Wylie Writes’ Two-On-One with Kevin Sorbo and Sam Sorbo

Let There Be Light, a directorial feature debut from Hercules’ Kevin Sorbo, is the latest entry in the faith-based sub-genre.  This Christian family film has been a passion project of Sorbo’s, with an added bonus of being able to work closely with his wife, Sam (who co-wrote the script with The Hurricane’s Dan Gordon).  While mirroring certain details of God’s Not Dead (another devout drama Kevin Sorbo starred in as a similar atheist), Let There Be Light gives audiences a realized arc of someone who’s beliefs are proven differently after receiving a glimpse of the afterlife.

The faith-based sub-genre has always tempted me as a writer.  Not necessarily for its religious material, but because these films offer an interesting experience and lots to write about afterwards.  Even with a heavy-handed film like Let There Be Light, I’m left thinking about what inspired the people who made the movie.  That’s exactly why I wanted to talk with Kevin and Sam Sorbo.

Addison Wylie: Kevin, what pursued you to direct Let There Be Light?  Have you been itching to get behind the camera on a feature film?

Kevin Sorbo: I enjoy all different parts of filmmaking.  I love the creative aspect of the craft.  I started directing on Hercules, back in the day, and would have done more, but I got ill and barely managed to finish the series;  that final year and a half.  If you want the full story about my three strokes and how I overcame them, it’s in my book, True Strength.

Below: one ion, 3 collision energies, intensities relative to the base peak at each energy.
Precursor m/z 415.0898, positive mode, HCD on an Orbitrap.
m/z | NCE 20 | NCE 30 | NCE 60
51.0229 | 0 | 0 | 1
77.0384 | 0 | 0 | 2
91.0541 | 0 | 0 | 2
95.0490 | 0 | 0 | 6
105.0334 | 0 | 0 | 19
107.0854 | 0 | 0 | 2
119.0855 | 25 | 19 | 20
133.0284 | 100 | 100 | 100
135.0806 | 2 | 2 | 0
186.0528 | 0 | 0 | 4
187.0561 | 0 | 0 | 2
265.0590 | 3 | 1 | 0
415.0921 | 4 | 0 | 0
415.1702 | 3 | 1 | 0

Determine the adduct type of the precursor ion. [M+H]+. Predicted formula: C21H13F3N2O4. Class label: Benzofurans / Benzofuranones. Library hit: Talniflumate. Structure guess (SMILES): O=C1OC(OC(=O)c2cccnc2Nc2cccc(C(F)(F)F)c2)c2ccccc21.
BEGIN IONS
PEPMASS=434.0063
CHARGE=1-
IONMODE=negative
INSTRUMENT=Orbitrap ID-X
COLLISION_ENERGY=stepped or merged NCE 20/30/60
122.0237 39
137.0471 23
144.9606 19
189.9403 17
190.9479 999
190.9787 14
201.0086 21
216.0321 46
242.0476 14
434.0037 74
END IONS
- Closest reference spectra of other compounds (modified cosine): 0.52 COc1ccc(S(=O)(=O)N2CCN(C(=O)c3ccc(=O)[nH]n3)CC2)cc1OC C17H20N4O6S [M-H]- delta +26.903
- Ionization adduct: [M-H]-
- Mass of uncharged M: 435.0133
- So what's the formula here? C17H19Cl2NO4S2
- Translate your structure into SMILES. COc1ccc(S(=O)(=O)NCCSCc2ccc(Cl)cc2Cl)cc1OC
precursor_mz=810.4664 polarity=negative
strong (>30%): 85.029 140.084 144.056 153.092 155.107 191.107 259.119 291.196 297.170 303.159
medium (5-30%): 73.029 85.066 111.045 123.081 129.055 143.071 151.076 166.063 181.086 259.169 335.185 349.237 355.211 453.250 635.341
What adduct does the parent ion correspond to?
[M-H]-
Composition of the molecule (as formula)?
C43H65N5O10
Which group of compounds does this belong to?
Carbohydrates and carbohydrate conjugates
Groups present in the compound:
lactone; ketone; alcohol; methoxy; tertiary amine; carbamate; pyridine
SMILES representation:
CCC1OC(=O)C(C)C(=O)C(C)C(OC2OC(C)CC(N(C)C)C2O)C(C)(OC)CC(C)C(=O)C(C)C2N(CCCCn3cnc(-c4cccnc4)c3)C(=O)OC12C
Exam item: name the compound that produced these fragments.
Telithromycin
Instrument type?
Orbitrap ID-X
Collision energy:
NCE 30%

AW: And Sam, with your extensive background as an actor, what pursued you to try something new and take up screenwriting?

Sam Sorbo: I’ve been writing for a while, actually!  *laughs* I wrote a screenplay in my twenties that was stolen and made into a big blockbuster movie, so I knew I had good ideas, but I admit they improved on my script a lot.  Since then, I’ve written a few books (They’re YOUR Kids: An Inspirational Journey from Self-Doubter to Home School Advocate, and Teach from Love: a School Year Devotional for Families).  In fact, Kevin and I have another devotional coming out, that corresponds with Let There Be Light, called Share the Light!

I created a TV show about three years ago and sold it to NBC and Sony, but then it got way-layed, and so, I started kicking around the idea for this movie.  I’ve become a bit jaded by most of the stuff that gets produced these days.  Where are our values, anymore?  The more I thought about it, the more I thought, “Now, this is a movie I’d like to see!”

AW: What was it like co-writing with Dan Gordon?  Since he’s an experienced screenwriter, did he act as a mentor during script sessions?

SS: Dan became even more of a mentor.  He’s a very good friend.  But in terms of screenwriting, yes, I learned a lot from him.  And his support through this entire process was invaluable, as writer and as a producer.

AW: The faith-based sub-genre can be really interesting.  For instance, I may not personally connect with all of the themes, but these films allow me to see life from a different perspective.  When you make a faith-based film, do you begin with a story and find evangelical themes afterwards, or is it the other way around?

SS: I like to say that every film is a faith-based film, because they all represent someone’s ‘faith.’  I want to tell stories that stem from my faith, particularly because there are so many stories told these days that debase or disparage the Judeo-Christian faith and, importantly of course, it is the source of the freedoms we enjoy in this nation and in western civilization, in general.  For that reason, I think it’s very important to support and explain it to those who don’t understand it.